- Get Your Cylinders Tested: Sure you might have already have checked the external condition of your Gas cylinder. Gas cylinders that are damaged or have not been tested for the past 10 years can’t be refilled. Costing about $40 or under, testing also includes valve replacement. If you don’t want to go through the hassle of testing your old cylinders then you can also get a new one in a cylinder swapping center.
Just like what was said before. A gas cylinder is a bomb if it fails. Do not be complacent with it. Just search for propane tank explosions on YouTube. Better be careful. Here are some tips.
- Don’t Store It Indoors: Don’t… Just don’t. This includes your garage, shed, or under your house. If there are any gas leaks they will be safely vented outside.
- Keep Them Upright: Cylinders are equipped with safety valves that are designed to vent the pressure of the gas cylinders. These vents were designed to vent gas. Inside cylinders there is liquid as well, hence, Liquefied Petroleum Gas. The reason that cylinders should be kept upright is to keep the liquid from causing a blockage of the pressure relief valve. If the tank builds up pressure and the pressure relief valve doesn’t do its job right. The pressure will have nowhere to go and IF the pressure goes over the limit of the cylinder. Boom. So if the valve is working properly then-no excess pressure buildup, no explosion risk.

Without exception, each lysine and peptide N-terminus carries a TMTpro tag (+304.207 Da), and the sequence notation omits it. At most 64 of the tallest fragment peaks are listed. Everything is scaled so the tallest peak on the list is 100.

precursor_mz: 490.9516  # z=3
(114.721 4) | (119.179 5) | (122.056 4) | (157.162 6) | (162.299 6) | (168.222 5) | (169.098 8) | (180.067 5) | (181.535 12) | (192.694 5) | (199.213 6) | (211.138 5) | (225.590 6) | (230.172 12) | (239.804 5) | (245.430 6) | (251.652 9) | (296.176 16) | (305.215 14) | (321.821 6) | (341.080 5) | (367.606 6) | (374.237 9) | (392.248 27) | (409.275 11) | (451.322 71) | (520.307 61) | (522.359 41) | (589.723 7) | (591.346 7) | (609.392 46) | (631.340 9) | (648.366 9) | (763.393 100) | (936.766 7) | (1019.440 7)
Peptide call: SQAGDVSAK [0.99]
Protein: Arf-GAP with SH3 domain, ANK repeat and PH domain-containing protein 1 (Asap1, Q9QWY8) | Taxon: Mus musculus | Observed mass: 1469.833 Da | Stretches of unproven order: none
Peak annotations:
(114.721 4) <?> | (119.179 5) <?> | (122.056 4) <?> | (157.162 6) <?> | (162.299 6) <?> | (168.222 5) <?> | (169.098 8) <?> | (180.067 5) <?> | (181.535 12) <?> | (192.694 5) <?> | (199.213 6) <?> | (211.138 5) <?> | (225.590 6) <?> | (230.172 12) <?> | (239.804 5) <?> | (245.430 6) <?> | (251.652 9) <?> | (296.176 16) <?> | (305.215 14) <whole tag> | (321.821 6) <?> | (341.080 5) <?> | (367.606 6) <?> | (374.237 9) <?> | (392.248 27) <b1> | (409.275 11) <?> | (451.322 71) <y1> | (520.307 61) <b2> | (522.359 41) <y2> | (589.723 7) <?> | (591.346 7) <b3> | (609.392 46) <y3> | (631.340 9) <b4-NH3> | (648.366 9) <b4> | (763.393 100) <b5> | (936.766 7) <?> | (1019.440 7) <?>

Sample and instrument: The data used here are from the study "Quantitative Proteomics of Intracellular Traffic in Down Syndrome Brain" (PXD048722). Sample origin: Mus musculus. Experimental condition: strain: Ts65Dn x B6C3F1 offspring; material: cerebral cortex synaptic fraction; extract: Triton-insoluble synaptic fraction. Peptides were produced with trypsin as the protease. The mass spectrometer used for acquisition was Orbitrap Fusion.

- Strap Down Gas Cylinders When Transporting: Just like keeping your cylinders upright. Strapping your cylinders down will avoid damaging both the safety valves and the structural integrity of the cylinder itself, reducing its capacity to vent and hold pressure.
- Don’t Store Cylinders in Your Car: This should be common sense but we’ll still say it. LPG vapor is toxic. If you inhale high concentrations of it, even for a short period, can lead to unconsciousness and eventually death in a poorly ventilated area, which the inside of a car is poorly ventilated, especially when the windows are up.